With only their Clare Valley vines producing in 2020, Glen and Judy got “a bit creative”, as she puts it. “We looked at what we had in barrel that we could do something with and made a sparkling montepulciano. We put it on at cellar door only, just a hundred dozen, to see what happened. Sold out. So, we made another one, and now we’re making a third.”
In another piece of winemaking whimsy, Artwine has produced what they believe to be the world’s only fortified fiano, which Judy has named ‘Yes Minister’, in slightly ironic tribute to her Welsh grandfather, who was a teetotal Presbyterian minister.
As if to compensate for 2020, the 2021 vintage has been spectacular right across the board, Judy Kelly says. “It was cool, it was a great summer, the vines were happy, we got a bit of rain. It was a perfect vintage.”
In addition to the ongoing bushfire threat, Artwine faces another nagging anxiety in the possible reanimation of a 19th century gold mine, its site only a few hundred metres from cellar door. The proposal, which has been strongly opposed by Artwine, their neighbours Bird in Hand and other local residents, is still pending.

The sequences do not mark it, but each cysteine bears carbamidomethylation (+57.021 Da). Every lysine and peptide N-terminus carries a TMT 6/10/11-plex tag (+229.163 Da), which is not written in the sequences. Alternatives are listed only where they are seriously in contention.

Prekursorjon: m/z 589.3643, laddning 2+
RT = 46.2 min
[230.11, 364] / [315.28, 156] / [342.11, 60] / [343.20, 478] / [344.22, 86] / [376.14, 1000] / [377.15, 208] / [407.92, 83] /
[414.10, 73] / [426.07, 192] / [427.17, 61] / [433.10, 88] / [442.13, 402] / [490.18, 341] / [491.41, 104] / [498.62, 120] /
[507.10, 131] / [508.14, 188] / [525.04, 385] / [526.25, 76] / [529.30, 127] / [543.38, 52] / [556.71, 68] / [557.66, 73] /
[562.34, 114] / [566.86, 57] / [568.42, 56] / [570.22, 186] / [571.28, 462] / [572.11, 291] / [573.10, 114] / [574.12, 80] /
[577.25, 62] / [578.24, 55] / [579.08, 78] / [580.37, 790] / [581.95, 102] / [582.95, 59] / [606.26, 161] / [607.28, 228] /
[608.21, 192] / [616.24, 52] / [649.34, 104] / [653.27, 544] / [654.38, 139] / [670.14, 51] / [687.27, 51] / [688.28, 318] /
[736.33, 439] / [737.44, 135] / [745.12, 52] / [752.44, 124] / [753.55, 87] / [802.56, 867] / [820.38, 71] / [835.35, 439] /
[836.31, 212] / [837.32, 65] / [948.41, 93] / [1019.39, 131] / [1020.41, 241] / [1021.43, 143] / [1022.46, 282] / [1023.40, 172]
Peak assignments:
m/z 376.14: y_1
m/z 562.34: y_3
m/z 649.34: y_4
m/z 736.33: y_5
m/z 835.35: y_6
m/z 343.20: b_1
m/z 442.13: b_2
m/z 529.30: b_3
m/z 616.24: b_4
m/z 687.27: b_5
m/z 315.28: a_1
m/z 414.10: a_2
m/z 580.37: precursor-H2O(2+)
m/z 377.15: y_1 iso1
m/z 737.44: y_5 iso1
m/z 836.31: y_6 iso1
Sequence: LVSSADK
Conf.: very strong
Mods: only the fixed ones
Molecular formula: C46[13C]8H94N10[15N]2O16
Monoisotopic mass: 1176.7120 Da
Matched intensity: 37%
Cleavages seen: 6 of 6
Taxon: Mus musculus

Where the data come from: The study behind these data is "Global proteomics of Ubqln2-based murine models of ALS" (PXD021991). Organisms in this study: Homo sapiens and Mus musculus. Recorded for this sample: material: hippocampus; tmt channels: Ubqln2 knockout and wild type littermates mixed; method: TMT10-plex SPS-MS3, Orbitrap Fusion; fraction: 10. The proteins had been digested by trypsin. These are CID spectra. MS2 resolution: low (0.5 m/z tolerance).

Elegant and increasingly adventurous labels are another characteristic of Artwine, as are lively wine names. The newly released first vintage of their albarino is dubbed ‘The Real Thing’, a reference to the shemozzle around the initial importation of the grape that saw several vignerons plant the wrong variety. The Kellys narrowly avoided being caught up, but after a 10-year wait are now very happy to be producing authentic albarino.
In fact, you get a distinct sense that the Kellys are pretty happy, full stop.
“We just love this whole alternative thing: the wines are so exciting and so food-friendly.”